Deep Blue 1 Ship to Increase China’s Fish Production
By Obiabin Onukwugha
The Chinese government has built a ship to further boost its fish farming industry. The Octagonal vessel christened Deep Blue 1, is China’s first offshore aquaculture base for farming salmon.
The vessel, which extends 30 metres into the water, is said to be enclosed by black mesh that prevents fish to escape. Reports say the cage has a volume of 50,000 cubic metres, and room for 300,000 salmon with expected yield of 1,500 tonnes of fish per year.
This factory-type aquaculture vessel contains 15 tanks with a total volume of nearly 90,000 cubic metre, while stock density is four to six times that of traditional net pens.
China is developing various forms of offshore aquaculture. According to data earlier released by the Chinese Ministry of Agriculture and Rural Affairs, “coastal provinces have already brought into use more than 20,000 “gravity cages”, each formed of a net and a floating collar 40 steel-framed sea cages, like Deep Blue 1, and four aquaculture vessels.”
Reports say China’s offshore aquaculture currently spans nearly 44 million cubic metres of water, yielding almost 400,000 tonnes of seafood, more than 20% of national mariculture, or marine farming, output.
Before the Deep Blue 1, the country previously used the Guoxin 1 aquaculture vessel which was designed to produce 3,700 tonnes of fish annually. The Guoxin 1 is a floating fish farm with the size of an aircraft carrier. In its first trial phase, the vessel produced more than 1,200 tonnes of large yellow croaker but has been upgraded to Guoxin 2 and Guoxin 3, due for delivery in March 2024.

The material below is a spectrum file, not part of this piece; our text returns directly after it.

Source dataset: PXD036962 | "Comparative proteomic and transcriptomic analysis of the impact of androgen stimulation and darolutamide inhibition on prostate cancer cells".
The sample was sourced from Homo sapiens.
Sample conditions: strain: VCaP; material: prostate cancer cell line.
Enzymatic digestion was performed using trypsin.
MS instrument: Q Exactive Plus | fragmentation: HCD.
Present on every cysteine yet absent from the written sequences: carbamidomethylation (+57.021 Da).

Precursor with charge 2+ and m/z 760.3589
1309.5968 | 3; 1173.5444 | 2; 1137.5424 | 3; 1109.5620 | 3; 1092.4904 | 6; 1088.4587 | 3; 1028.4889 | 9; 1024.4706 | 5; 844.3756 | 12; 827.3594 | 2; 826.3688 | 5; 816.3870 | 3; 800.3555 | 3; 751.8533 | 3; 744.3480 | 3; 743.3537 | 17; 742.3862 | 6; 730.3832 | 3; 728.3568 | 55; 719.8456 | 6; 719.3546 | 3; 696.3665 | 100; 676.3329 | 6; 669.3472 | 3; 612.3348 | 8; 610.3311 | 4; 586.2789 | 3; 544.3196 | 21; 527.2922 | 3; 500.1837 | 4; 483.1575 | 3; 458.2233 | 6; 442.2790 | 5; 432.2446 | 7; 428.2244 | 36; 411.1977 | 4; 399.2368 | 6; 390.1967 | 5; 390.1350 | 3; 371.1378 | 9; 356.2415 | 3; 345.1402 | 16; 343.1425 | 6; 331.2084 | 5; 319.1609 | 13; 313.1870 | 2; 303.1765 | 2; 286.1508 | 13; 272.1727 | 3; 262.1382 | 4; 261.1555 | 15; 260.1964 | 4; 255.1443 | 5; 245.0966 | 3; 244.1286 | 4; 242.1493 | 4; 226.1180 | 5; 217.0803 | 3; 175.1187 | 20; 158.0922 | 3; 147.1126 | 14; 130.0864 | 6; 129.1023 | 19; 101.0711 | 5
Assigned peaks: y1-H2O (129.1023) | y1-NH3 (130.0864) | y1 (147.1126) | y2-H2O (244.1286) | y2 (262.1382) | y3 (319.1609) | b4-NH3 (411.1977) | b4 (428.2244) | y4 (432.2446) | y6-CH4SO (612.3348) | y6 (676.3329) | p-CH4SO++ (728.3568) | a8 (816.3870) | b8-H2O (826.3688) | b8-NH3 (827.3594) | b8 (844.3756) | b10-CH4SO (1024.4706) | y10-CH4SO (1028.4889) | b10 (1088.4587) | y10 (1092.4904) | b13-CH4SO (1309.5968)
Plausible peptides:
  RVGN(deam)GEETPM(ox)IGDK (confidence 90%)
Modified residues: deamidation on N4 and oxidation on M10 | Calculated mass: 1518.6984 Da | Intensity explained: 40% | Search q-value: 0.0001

According to the Chinese Ministry of Agriculture and Rural Affairs, the Deep Blue 1 cruises between the Yellow and South China seas, avoiding typhoons and “red tide” algal blooms, and keeping to waters in the 22C to 26C range suitable for the fish.
It also said the Deep Blue 1 is merely a taster for future developments in Chinese offshore aquaculture.
The ministry said: “With another five years, we aim to increase the scale of offshore aquaculture nationally by 16 million cubic metres, to more than 60 million cubic metres, and achieve annual offshore aquaculture output of more than 600,000 tonnes – more than 25% of sea-farmed fish products.”
Another of China’s large-scale offshore fish farms is the Blue Diamond 1. Positioned 10km off the coast of Shandong province’s Laizhou Bay, this fenced sea-cage boasts a volume of 160,000 cubic metres, and is currently farming spotted knifejaw (Oplegnathus punctatus), a high-value sushi-grade species. The facility was built to withstand typhoon-strength winds and nine-metre waves. (Illustration: Ricardo Macía Lalinde / China Dialogue Ocean)